Sometimes I felt the whole world was converging on this little room. And as I became more intoxicated and frustrated, I’d throw open the bedroom window as the dawn came up…I wanted my life to begin now, at this instant, just when I was ready for it.
The Buddha of Suburbia.
I spent so much time in my bedroom [in Bromley]. It really was my entire world. I had books up there, my music up there, my record player. Going from my world upstairs out onto the street, I had to pass through this no-man’s-land of the living room, you know, and out the front hall.
David Bowie, 1990.
Over seven minutes long, consisting of washes of synthesizer and slowed-down, reverse-tracked, treated piano and acoustic guitar passages that occasionally resemble melodies, “The Mysteries” likely prompted the FF button for some Buddha of Suburbia listeners. I admit I did this throughout the Nineties. It wasn’t until some depressive evening in the past decade when I heard this track again after a long absence; only then its humble, rationed beauty, its meager war against silence, finally caught me.
In the context of Buddha, “Mysteries” is an aural portrait of a suburban dreamer, a Hanif Kureishi or David Jones stuck in his room on some dreary Sunday, reading, staring at the magazine pages taped to the wall, listening to records on headphones, waiting for something to happen, thoughts floating and expiring like soap bubbles. Those who leave them call the suburbs soulless places, hives of conformity, and there’s some truth to the charge (but the same could be said for your typical urban hipster neighborhood). But this ignores a nourishing side of suburban life for the young: the freedom, time and space it provides for the imagination. Deprived of external stimuli, lacking anywhere to go, stuck in a small house where you can hear the rumble of your parents’ television through the wall, one outlet is daydreaming, idling the mind, planning fanciful escape routes and then, sometimes, turning to creative work.* It’s no coincidence that so many pop musicians have been suburban kids: the suburban misfit welcomes the future; he or she is nocked like an arrow towards it.
If the secret police ordered you to live in the suburbs for the rest of your life, what would you do? Kill yourself? Read? Almost every night I had nightmares and sweats. It was sleeping under that childhood roof which did it. Whatever fear of the future I had, I would overcome it; it was nothing to my loathing of the past.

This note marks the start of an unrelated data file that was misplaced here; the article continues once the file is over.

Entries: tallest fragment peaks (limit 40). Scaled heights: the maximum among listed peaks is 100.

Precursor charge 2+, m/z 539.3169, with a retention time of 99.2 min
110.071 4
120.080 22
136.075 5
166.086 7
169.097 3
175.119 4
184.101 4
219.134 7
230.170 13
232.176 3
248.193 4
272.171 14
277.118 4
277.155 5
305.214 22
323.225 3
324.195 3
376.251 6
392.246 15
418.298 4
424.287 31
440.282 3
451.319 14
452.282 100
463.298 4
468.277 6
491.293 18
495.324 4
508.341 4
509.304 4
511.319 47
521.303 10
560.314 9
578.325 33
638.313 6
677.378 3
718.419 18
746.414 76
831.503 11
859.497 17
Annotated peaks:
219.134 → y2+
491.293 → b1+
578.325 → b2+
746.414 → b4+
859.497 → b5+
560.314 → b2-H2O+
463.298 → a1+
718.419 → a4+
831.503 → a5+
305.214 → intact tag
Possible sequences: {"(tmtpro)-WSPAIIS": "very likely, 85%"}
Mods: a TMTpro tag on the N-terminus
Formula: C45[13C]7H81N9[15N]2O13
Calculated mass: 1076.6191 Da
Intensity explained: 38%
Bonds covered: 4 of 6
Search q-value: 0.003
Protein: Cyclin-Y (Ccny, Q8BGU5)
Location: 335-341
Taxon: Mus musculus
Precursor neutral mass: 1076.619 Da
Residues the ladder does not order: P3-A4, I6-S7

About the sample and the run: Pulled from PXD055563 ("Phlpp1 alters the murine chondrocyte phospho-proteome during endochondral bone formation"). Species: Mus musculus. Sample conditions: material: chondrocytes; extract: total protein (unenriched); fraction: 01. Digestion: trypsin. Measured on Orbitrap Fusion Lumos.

So “The Mysteries” is a mind at roam, with its bed of synthesizer loops (making a constant double-tracked wash of sound, with some high whistles and “foghorns” appearing in the later minutes—another, lower-mixed loop sounds like a choir) as the droning background of everyday life. Bowie slowed the original tape, which, like “South Horizon,” was derived from a motif used on the Buddha TV series. This “open[ed] up the thick texture dramatically,” leaving room for Erdal Kizilcay to “play the thematic information against it.” The information was phased or reverse-tracked piano and, after two minutes, acoustic guitar: on “Mysteries” these lead instruments offer just brief forays of thought, fraying strings of sound, never developing or expanding on any initial observations; their progress always falls back after a handful of notes, repeating a pattern again or starting a new one just as tentatively, just as fruitlessly.**
Of Bowie’s past work, “Mysteries” is closest to “Moss Garden” (the acoustic guitar here in place of the koto), an instrumental track that seems symphonic compared with the melodic aridity of “Mysteries.” But there’s a lovely yearning in the latter’s absences and in its few presences. The descending three-note motif that appears five times on the track becomes, with each repetition, increasingly more powerful and resonant—its last appearance, late in the track (5:52), rings in triumph.
The title could have come from anywhere: for example, it could be a reference to Philip Glass’ Mysteries and What’s So Funny (1990). I’d like to imagine it calls back to a wonderful line Bowie said in The Man Who Fell to Earth: “[Television] shows you everything about life on Earth, but the mysteries remain. Perhaps it’s the nature of television.” The mysteries aren’t shown, but just are; they are simply whatever falls between what we do: the corpuscles of our imaginations.
Recorded ca. June-July 1993, Mountain Studios, Montreux. Misprinted as “The Mysterie” on the most recent US CD issue of Buddha.
* I realize this statement dates me as someone from the last generation to grow up without the Internet.
** Paul Trynka’s bio said the track was sampled from “an Austrian classical work,” which doesn’t really narrow the alleged source down too well: Mozart, Haydn, Mahler, the Strausses and Schoenberg all could fit the bill. I’m guessing the reference is to the Second Viennese School of Berg, Webern and Schoenberg, but even their starkest pieces have more flesh on the bone than “Mysteries” does. Any ideas?
Top: Olga Schlyter, “Moscow, November 7, 1993.”